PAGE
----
That is one way of reading Arnold’s Oxus, but only one. The Oxus is a counterpart of Longinus’ European rivers, yet it matters that the fit is not quite perfect, that this river is ‘far-distant’ from Europe. For there is a quite different way of considering the Oxus, and of contemplating the genesis of Sohrab and Rustum, that reads the poem not, as Arnold wished it to be read, as a return to universal, timeless principles of literary composition and human value (as embodied above all in the Homeric model), but as the reflection of much more specific cultural conditions in nineteenth-century Britain—a heroic poem with feet of clay. It is paradoxical, but only at first sight, that in Arnold’s Central-Asian river also resides much of the inalienable Britishness of this poetic exercise.
The clue is in a letter from Arnold to his sister Frances (Fan) a quarter of a century after his composition of the poem, describing an encounter at a dinner party with Sir Henry Yule, a great expert on Central Asia and editor of Marco Polo. Yule, a literal-minded old soldier, had queried a reference in Sohrab to a prophylactic against altitude sickness:
But as a troop of pedlars, from Cabool,
Cross underneath the Indian Caucasus,
That vast sky-neighbouring mountain of milk snow;
Crossing so high, that, as they mount, they pass
Long flocks of travelling birds dead on the snow,
Choked by the air, and scarce can they themselves
Slake their parched throats with sugar’d mulberries —
In single file they move, and stop their breath,
For fear they should dislodge the o’er hanging snows —
So the pale Persians held their breath with fear.
Rather than ‘sugar’d mulberries’, Yule’s informants had talked of sucking cloves of garlic. ‘But he had been sure, he said, that I had authority for the mulberries, I was so faithful about Asiatic things.’ And Arnold confirms that he had: ‘Burnes says that the pedlars eat them in crossing the highest passes, but it was curious to find my poetry taken so seriously.’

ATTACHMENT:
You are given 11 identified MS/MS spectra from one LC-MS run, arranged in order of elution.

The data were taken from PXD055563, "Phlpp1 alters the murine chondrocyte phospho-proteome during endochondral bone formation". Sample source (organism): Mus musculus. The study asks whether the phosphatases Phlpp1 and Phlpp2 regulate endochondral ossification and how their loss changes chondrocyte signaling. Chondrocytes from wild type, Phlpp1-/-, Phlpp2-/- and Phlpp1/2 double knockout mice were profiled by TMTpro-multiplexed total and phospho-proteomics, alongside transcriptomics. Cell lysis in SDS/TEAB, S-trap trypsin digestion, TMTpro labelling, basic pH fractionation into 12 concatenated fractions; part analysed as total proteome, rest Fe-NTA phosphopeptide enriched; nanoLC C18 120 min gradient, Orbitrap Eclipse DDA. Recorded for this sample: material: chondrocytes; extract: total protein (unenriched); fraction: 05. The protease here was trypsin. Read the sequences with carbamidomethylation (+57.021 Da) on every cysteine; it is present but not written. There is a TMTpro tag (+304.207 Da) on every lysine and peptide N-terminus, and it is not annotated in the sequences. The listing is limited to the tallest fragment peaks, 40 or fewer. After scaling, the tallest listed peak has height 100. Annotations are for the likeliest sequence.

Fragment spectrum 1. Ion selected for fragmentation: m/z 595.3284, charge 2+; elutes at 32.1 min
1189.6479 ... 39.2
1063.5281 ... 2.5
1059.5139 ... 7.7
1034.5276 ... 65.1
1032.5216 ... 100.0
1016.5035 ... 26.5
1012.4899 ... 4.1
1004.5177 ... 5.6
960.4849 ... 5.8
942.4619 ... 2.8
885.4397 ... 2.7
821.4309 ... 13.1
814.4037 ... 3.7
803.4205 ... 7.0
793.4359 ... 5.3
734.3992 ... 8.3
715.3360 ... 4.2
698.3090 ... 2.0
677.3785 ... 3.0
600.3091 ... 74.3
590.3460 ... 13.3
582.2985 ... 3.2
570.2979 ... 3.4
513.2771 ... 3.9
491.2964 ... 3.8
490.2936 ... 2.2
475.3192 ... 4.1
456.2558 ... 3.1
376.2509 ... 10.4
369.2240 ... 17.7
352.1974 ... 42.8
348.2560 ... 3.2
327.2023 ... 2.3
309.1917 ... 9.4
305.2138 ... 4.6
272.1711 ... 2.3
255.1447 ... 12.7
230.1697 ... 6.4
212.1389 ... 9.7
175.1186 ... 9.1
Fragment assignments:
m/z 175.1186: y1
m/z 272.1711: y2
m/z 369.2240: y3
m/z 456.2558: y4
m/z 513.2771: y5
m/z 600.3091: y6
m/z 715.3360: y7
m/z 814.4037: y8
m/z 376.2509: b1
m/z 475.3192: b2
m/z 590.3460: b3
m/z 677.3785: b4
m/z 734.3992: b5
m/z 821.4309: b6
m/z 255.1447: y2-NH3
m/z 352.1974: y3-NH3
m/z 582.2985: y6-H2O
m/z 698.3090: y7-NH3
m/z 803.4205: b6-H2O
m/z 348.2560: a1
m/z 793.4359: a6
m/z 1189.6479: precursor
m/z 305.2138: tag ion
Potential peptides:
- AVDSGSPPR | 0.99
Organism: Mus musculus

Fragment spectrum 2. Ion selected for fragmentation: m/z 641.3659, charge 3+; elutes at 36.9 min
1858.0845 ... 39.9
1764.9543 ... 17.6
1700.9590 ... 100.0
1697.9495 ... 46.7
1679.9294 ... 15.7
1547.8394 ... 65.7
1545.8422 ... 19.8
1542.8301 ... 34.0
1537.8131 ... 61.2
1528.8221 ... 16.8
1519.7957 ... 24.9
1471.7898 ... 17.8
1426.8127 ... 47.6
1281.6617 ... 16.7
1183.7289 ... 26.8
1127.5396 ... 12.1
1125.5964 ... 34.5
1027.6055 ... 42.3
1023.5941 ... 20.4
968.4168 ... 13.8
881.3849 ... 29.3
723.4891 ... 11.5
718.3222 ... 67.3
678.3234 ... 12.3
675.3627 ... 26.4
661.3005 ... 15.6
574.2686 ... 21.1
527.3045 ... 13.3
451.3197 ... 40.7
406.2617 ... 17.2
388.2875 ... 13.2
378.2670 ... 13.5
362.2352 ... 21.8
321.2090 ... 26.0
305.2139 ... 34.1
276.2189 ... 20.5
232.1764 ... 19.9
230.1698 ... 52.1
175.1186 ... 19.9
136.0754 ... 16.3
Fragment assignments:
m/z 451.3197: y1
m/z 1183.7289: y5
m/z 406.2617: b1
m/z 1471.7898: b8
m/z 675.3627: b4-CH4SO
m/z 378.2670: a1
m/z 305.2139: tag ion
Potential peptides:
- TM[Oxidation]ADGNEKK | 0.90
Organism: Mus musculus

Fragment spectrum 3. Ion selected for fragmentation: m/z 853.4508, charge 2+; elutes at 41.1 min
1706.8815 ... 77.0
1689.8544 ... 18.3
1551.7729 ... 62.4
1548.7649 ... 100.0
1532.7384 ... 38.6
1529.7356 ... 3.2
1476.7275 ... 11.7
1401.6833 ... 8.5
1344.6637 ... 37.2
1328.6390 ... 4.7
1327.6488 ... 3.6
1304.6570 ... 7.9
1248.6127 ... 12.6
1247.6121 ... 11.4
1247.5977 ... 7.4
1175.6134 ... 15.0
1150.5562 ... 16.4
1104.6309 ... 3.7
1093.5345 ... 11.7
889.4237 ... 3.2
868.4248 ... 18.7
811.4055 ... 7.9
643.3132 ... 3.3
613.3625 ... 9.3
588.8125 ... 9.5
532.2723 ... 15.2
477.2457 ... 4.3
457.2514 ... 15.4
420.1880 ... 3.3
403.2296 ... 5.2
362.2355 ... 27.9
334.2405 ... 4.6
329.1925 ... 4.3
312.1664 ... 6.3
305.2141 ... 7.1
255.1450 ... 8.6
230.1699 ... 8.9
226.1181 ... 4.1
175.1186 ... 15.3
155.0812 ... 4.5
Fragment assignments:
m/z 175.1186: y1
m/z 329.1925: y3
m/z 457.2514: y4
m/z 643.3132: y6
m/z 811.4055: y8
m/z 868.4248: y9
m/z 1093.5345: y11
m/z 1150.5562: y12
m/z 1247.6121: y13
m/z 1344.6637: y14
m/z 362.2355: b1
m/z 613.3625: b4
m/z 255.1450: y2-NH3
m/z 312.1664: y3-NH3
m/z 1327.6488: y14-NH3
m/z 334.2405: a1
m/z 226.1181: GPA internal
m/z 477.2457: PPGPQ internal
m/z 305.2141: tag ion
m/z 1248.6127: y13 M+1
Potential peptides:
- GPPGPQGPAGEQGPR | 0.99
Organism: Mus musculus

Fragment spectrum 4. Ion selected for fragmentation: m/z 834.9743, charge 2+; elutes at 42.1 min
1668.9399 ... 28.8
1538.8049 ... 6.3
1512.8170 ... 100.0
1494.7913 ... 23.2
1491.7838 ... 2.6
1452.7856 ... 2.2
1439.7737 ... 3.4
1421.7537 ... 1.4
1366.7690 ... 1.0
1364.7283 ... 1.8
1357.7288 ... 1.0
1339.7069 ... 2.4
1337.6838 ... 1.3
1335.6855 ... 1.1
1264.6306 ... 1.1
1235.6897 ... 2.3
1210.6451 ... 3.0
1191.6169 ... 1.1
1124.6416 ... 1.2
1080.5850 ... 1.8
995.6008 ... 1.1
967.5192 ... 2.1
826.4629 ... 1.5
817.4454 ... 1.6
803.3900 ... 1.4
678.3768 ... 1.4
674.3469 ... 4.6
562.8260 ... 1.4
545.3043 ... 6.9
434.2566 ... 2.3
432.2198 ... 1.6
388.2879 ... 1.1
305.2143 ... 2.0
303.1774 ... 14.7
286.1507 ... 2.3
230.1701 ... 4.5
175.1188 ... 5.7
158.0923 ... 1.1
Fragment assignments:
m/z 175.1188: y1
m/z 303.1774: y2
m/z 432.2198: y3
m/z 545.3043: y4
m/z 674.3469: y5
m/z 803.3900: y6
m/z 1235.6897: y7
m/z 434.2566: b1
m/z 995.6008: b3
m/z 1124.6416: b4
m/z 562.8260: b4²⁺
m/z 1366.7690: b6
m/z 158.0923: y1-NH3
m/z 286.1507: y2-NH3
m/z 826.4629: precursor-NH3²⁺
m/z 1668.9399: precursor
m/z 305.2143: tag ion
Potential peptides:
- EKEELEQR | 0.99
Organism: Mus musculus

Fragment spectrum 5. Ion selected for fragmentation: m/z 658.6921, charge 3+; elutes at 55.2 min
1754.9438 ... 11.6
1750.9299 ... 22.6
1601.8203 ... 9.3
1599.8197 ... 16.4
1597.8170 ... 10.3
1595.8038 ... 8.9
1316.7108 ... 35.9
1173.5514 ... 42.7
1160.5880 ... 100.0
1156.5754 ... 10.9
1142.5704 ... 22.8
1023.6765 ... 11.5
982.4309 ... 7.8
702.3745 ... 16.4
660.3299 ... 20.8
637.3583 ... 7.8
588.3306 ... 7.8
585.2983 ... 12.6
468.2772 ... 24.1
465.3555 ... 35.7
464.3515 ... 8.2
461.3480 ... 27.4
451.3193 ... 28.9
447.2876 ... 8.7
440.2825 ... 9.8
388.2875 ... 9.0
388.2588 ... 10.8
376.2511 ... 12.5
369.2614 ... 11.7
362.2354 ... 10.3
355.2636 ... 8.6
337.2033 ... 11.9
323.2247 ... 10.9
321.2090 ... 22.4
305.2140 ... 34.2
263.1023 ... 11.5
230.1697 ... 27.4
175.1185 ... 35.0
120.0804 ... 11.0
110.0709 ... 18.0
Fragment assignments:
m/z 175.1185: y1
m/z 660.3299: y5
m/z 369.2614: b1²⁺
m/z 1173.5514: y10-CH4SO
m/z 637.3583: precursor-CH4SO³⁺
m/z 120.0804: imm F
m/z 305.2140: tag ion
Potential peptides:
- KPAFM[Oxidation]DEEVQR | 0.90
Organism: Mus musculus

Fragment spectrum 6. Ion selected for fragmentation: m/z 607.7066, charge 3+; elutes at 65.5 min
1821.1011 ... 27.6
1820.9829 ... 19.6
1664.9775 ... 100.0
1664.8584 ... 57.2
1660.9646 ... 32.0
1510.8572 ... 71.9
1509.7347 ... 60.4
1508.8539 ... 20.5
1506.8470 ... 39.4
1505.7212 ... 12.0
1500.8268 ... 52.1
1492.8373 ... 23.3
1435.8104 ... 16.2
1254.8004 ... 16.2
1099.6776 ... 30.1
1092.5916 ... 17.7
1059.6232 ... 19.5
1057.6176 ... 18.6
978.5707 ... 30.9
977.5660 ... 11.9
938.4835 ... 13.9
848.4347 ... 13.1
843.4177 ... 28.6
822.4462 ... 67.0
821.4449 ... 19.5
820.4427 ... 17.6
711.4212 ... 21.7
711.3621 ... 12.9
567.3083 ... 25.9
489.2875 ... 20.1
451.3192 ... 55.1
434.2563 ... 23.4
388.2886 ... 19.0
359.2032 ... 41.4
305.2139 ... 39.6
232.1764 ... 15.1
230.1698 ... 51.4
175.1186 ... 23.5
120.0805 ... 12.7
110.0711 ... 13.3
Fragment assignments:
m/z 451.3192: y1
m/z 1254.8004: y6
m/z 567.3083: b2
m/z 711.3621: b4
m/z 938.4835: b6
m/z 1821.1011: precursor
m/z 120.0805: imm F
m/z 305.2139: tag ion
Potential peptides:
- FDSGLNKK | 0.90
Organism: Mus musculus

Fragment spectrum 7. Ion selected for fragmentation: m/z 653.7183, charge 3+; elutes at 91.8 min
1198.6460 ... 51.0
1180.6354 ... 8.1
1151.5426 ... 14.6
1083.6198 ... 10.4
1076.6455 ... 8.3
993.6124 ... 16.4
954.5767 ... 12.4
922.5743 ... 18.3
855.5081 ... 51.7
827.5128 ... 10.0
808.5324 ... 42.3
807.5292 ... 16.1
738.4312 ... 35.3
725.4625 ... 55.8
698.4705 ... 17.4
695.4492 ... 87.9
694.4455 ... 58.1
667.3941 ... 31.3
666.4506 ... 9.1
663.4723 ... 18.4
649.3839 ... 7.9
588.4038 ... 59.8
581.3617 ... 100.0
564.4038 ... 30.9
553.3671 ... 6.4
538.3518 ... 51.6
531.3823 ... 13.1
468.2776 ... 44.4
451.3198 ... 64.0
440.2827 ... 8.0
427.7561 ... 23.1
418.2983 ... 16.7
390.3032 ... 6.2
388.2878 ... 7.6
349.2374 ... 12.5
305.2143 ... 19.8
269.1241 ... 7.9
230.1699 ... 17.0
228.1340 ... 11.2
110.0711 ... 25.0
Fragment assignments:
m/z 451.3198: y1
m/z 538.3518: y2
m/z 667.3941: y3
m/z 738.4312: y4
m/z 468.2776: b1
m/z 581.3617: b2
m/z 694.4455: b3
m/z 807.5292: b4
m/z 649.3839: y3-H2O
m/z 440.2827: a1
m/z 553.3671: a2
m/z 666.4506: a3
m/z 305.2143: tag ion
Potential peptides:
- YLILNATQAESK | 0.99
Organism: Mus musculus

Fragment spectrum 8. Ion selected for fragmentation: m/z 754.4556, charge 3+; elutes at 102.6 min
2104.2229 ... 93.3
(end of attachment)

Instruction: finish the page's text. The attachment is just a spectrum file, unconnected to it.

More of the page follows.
‘Burnes’ is Alexander Burnes, author of Travels into Bokhara (1834), in which he had reported how travellers in the Hindu Kush ‘carry sugar and mulberries with them, to ease their respiration.’ Travels into Bokhara may be an obscure title today, but it was a sensation in its own time. It was the story of Lieut. Burnes’ expeditions into the little-known regions beyond the north-western boundary of British-controlled India: its three volumes recounted an intelligence-gathering mission in 1832 through Afghanistan to Bokhara, and a journey up the river Indus in the previous year to deliver a team of shire horses to the Maharajah of the Punjab (and reconnoitre the strategic waterway as he went). Burnes’ exploits made him a celebrity on his return to Britain in 1834, and the account he published shifted 900 copies on its first day on sale. In the words of Peter Hopkirk, ‘Burnes’s epic … brought to the reader for the first time the romance, mystery and excitement of Central Asia’—a weighty responsibility, given where that fascination took the British in the following decade. Burnes himself would reap what he had done much to sow, lynched by a Kabuli mob in 1841 while serving as a high official in the British occupation of Afghanistan.